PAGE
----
NBC News won best breaking news coverage for its Boston Marathon bombing reporting. “Dateline” was recognized for best use of sound and video for its “Into the Death Zone” report which followed three young people trying to conquer Everest.
TVSpy reports on the regional award winners.
The Barbara Walters send-off continues. On Tuesday, Quinnipiac University will present a Lifetime Achievement Award to the veteran journalist at the university’s annual Fred Friendly First Amendment Award luncheon.
“We are presenting the 2014 Lifetime Achievement Award to Barbara Walters for a very simple reason,” says Lee Kamlet, dean of the School of Communications at Quinnipiac. “She epitomizes the characteristics we want our students to develop: an endless curiosity, the pursuit of knowledge and truth, regardless of whether it’s in an interview with a president, a pop star, or a person suspected of a crime, and a willingness to work harder than the next 10 competitors.”
The School of Communications has presented the Fred Friendly First Amendment Award, bearing the name of the former CBS News president, since 1994.
Previous recipients include Dan Rather, Lesley Stahl, Ted Koppel, Tom Brokaw, Robert MacNeil, Jim Lehrer, Christiane Amanpour, Tim Russert, Bob Schieffer, Charles Gibson, Morley Safer, Gwen Ifill, Martha Raddatz and Scott Pelley.
“60 Minutes” had 11.97 million viewers December 22, making it the eighth most-watched program in America for the week. The show also finished eighth in households last week, posting a 7.4/12.
The show featured Lesley Stahl‘s interview with national security advisor Susan Rice, Steve Kroft‘s report on the marijuana industry in Colorado and Morley Safer‘s story on a quarterback coach who trains teens hoping to make it in the NFL.
Stahl and Bonin were granted rare access to courtrooms, interrogation rooms, and current and original prison cells from the controversial prison opened after 9/11.
“Limbo is on the border of hell, and Guantanamo Bay in many ways feels like the border of hell,” says Bonin in a “60 Minutes” Overtime report.
This week was the annual Fortune Most Powerful Women Summit, held at the Mandarin Oriental Hotel in Washington, D.C. Among the participants: Disney-ABC Television Group president Anne Sweeney; Judy Woodruff of PBS; Norah O’Donnell and Lesley Stahl of CBS News; Mika Brzezinski of MSNBC; Chelsea Clinton and Dr. Nancy Snyderman of NBC News; Becky Quick of CNBC; Fox News panelist Nina Easton and CNN political consultant Hilary Rosen.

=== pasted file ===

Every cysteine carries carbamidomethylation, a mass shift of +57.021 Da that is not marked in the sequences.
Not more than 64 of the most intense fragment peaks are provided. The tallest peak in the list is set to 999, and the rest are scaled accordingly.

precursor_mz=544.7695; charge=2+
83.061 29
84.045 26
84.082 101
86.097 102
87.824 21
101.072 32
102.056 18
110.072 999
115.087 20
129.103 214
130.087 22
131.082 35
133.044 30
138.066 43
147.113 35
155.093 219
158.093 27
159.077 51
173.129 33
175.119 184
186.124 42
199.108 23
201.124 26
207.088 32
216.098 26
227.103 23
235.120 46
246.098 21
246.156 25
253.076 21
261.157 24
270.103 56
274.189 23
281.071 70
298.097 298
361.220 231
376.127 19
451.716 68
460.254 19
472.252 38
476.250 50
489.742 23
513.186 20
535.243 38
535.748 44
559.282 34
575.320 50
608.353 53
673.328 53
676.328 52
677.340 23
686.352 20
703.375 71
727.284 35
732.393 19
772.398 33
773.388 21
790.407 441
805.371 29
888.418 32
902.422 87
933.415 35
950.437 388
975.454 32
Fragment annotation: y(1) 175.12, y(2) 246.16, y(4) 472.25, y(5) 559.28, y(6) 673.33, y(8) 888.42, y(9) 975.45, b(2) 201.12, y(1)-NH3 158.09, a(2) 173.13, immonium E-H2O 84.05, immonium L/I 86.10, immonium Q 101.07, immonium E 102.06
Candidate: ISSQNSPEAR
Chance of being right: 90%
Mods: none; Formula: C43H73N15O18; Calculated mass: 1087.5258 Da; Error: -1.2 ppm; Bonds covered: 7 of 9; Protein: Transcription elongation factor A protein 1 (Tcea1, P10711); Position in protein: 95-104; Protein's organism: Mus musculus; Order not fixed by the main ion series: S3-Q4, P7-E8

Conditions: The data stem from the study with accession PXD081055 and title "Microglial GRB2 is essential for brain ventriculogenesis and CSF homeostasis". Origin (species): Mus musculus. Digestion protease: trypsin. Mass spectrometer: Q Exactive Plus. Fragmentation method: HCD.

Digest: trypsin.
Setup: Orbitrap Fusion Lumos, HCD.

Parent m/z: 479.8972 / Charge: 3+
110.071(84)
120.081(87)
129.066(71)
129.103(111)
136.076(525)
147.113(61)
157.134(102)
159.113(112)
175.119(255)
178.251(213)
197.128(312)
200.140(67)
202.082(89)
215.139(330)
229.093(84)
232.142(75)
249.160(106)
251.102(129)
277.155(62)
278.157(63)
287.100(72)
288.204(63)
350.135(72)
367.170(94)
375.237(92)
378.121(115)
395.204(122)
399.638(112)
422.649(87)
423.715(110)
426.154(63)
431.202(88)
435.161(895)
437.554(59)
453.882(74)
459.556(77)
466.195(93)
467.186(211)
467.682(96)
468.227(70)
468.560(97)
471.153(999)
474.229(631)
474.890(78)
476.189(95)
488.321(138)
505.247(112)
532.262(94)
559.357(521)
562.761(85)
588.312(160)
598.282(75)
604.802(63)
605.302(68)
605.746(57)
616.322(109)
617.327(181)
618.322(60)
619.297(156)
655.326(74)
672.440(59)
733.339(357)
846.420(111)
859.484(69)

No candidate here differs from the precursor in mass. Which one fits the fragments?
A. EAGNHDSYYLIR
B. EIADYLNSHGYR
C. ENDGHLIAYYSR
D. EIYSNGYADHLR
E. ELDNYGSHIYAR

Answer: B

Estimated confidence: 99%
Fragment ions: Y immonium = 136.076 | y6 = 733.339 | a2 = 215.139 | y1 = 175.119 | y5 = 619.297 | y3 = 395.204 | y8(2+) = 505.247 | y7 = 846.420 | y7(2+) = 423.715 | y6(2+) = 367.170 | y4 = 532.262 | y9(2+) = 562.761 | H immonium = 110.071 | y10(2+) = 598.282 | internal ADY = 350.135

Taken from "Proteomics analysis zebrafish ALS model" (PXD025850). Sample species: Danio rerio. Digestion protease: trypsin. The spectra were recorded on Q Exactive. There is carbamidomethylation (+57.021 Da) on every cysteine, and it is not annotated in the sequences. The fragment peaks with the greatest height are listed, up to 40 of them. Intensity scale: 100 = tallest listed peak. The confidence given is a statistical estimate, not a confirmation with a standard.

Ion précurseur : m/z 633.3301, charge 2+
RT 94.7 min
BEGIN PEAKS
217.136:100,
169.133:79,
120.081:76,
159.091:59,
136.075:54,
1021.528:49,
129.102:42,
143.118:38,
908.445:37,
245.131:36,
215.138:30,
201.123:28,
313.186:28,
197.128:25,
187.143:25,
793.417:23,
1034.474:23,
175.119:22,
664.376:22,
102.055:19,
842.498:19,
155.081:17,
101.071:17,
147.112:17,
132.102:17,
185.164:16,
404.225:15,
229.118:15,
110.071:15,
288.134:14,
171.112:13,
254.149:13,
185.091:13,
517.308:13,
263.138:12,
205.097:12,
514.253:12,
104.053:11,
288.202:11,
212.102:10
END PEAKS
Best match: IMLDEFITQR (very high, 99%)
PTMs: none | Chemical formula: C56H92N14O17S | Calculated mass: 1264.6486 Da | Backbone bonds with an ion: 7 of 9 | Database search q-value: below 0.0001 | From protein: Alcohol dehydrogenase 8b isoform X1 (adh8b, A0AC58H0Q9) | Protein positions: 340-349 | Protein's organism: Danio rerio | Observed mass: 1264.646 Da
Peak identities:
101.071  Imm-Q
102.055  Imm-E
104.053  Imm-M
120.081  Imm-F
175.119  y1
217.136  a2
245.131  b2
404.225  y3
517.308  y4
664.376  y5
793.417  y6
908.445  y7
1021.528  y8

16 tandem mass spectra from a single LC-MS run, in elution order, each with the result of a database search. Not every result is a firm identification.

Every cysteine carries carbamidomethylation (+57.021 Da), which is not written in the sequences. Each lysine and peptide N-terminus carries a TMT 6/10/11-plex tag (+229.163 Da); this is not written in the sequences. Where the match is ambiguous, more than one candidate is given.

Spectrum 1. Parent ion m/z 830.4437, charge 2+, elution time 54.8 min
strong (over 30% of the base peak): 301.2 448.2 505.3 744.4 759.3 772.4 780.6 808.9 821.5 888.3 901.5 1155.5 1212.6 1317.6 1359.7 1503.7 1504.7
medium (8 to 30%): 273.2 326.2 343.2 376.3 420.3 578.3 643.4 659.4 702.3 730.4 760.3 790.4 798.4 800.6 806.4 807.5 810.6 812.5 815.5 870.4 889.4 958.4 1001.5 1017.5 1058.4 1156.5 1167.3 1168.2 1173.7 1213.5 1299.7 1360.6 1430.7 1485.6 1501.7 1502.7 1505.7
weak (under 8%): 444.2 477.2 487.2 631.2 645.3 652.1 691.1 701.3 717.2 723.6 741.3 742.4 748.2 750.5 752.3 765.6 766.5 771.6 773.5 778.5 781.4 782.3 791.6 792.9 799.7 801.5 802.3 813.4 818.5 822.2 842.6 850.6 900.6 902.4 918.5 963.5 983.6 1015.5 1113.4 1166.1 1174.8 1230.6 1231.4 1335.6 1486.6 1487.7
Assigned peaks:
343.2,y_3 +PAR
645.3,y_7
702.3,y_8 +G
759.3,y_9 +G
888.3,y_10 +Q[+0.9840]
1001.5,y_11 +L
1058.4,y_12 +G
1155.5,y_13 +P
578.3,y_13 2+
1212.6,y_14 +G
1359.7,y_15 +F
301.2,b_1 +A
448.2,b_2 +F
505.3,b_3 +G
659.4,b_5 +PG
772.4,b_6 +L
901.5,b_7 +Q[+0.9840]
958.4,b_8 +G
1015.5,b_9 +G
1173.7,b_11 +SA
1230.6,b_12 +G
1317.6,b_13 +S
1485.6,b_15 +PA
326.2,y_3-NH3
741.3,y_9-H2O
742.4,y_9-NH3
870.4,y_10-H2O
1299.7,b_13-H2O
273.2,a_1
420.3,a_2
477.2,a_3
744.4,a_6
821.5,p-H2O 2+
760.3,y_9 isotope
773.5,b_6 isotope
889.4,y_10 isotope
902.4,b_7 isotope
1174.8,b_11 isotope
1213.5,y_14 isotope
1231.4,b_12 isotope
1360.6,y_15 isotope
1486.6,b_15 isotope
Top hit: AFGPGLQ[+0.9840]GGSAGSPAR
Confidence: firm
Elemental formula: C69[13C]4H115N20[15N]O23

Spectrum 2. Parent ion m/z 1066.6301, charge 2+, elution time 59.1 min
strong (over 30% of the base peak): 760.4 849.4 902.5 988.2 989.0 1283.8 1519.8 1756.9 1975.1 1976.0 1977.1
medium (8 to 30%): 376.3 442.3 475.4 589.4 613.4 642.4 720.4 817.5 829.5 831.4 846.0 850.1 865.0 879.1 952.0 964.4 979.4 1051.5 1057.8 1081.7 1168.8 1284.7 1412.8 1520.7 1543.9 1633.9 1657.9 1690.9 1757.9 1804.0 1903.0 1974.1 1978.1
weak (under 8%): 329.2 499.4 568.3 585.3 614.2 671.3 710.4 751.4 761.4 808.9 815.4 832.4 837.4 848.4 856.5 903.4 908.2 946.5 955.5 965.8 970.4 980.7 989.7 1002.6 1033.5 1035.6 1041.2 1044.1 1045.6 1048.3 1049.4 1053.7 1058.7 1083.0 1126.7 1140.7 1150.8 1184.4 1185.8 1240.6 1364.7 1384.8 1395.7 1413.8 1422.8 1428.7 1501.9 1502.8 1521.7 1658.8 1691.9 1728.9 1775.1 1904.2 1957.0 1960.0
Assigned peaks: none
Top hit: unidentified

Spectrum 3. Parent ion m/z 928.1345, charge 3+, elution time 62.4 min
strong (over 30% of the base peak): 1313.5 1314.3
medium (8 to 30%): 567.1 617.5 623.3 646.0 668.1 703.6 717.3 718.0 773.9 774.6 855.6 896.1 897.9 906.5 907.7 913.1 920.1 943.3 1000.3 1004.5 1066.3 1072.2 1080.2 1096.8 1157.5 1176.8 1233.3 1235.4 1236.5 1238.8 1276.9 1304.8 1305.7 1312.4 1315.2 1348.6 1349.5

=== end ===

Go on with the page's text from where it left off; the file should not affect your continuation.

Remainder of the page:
Lee Thornton, a former CNN and CBS correspondent, has died.
Thornton, who died Wednesday of pancreatic cancer, was the first African American woman to cover a regular White House beat for one of the big three broadcast networks, at CBS News. Thornton joined CBS in New York in 1974, before moving to Washington where she worked alongside Lesley Stahl and Ed Bradley. She was named White House correspondent in 1977 where she would remain for four years.
In 1982 she moved to NPR where she was the first African American woman to host the weekend edition of “All Things Considered.” She returned to TV joining CNN in 1992.
In 1997, following her years as a journalist, Thornton turned to teaching a new generation of reporters, anchors, producers and writers. She joined the Philip Merrill College of Journalism at the University of Maryland where she also produced several programs for the college. Thornton (above, center) was interim dean of the college in 2008-09. Recently, she had been serving as Interim Associate Provost for Equity and Diversity for the university. In 2011 she was named the University of Maryland’s “Outstanding Woman of the Year.”
(Photo: University of Maryland)